CARS.COM — As automakers increasingly ditch the doughnut in favor of run-flat tires and emergency tire inflator kits, AAA is making a plea to spare the spare. The roadside assistance provider says it has seen no decline the past five years in the more than 4 million flat tire assistance calls it receives annually, and despite newfangled alternatives, there’s no substitute for a trusty ol’ spare tire in the trunk.
Related: Getting the Right Tire
“Tire inflator kits, a high-cost alternative for consumers, have replaced the spare tire in millions of vehicles over the last 10 model years and, due to their limited functionality, cannot provide even a temporary fix for many common tire-related problems,” AAA stated. AAA’s testing of common inflator kits revealed that they were effective only on a tire with a puncture in the tread surface — with the object still stuck in the tire. A kit is not useful for a flat tire caused by sidewall damage or a blowout. AAA estimated that 30 million drivers could be left stranded at the side of the road as a result.
The Downside of Run-Flats and Inflator Kits
Despite what AAA calls “minimal savings in fuel consumption” due to weight reduction, vehicles without spare tires have expanded from just 5 percent of vehicles to more than a third between 2006 and 2015 — and at a cost. Kits can cost as much as 10 times more than a tire patch, and your tire inflation kit may need replacement in as little as four years, AAA said.
“Automakers are facing increasingly stringent fuel-economy standards, and the spare tire has become a casualty in an effort to reduce weight and boost miles per gallon,” said John Nielsen, AAA’s managing director of automotive engineering and repair, in a statement. “Advances in automotive engineering allow for weight to be reduced in ways that don’t leave motorists stranded at the roadside.”
BMW is well-known for its use of run-flat tires, which come on most of the automaker’s new car offerings — with some exceptions. All M-badged BMW cars come with standard tires and an inflator kit except for the X5 M and X6 M, which come with a space-saver spare tire; M performance models such as the M235i and X4 M40i can get run-flat tires as a no-cost option. A space-saver spare is also available as an option on the X1, X5 and X6 SUVs, as well as on the 7 Series sedan. The lone BMW model that allows customers to get standard non-run-flat tires and a spare in place of run-flats as a no-cost option is the X1.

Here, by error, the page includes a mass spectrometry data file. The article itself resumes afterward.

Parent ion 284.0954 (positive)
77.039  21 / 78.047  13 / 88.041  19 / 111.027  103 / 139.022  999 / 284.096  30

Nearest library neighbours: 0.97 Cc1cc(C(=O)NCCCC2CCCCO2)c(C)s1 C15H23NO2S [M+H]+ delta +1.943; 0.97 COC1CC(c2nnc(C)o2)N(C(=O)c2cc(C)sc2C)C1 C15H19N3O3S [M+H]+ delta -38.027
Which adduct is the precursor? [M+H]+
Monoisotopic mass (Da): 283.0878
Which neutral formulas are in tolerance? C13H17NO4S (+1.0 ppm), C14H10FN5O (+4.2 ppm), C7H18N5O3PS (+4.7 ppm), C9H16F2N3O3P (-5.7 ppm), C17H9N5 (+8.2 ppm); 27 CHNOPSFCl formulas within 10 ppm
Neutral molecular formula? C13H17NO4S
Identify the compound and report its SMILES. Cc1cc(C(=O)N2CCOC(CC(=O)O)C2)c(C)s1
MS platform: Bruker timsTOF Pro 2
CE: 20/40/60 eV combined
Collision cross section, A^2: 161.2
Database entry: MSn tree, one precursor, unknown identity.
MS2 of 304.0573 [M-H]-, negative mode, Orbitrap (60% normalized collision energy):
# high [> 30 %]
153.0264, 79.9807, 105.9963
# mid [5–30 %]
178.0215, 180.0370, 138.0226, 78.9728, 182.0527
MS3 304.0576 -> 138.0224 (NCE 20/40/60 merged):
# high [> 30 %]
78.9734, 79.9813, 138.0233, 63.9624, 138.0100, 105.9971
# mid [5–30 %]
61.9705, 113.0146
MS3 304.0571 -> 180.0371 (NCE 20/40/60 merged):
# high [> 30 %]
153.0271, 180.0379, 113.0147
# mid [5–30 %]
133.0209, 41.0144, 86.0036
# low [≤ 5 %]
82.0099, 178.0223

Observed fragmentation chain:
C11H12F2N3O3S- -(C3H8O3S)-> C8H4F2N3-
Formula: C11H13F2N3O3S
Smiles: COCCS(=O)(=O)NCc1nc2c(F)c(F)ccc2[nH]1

Hector Arellano-Belloc, a spokesman for BMW, said the automaker’s customers “enjoy the advantages” of run-flats. One such perk, of course, is not having to get out of the car and change a flat at the roadside, instead being able to drive to the nearest convenient tire shop.
“However, we give the choice to our customers that still prefer to get the standard tire,” Arellano-Belloc told Cars.com.
Changing a Tire: A Vanishing Skill?
An unintended consequence of the proliferation of the gradual disappearance of the conventional spare tire has been to make it the eight-track tape deck of emergency automotive equipment. According to AAA figures, compared with drivers ages 35 to 58 — 90 percent of whom know how to change a tire — less than 20 percent of 18- to 34-year-olds possess this once-basic skill.
These AAA statistics may be face-palm-inducing for old-school tire changers who still value this skill. However, a quick test in the Cars.com office revealed that it took all of about 10 seconds to say, “Siri, how do you change a tire on a car?” into an Apple iPhone and get a step-by-step guide for doing so.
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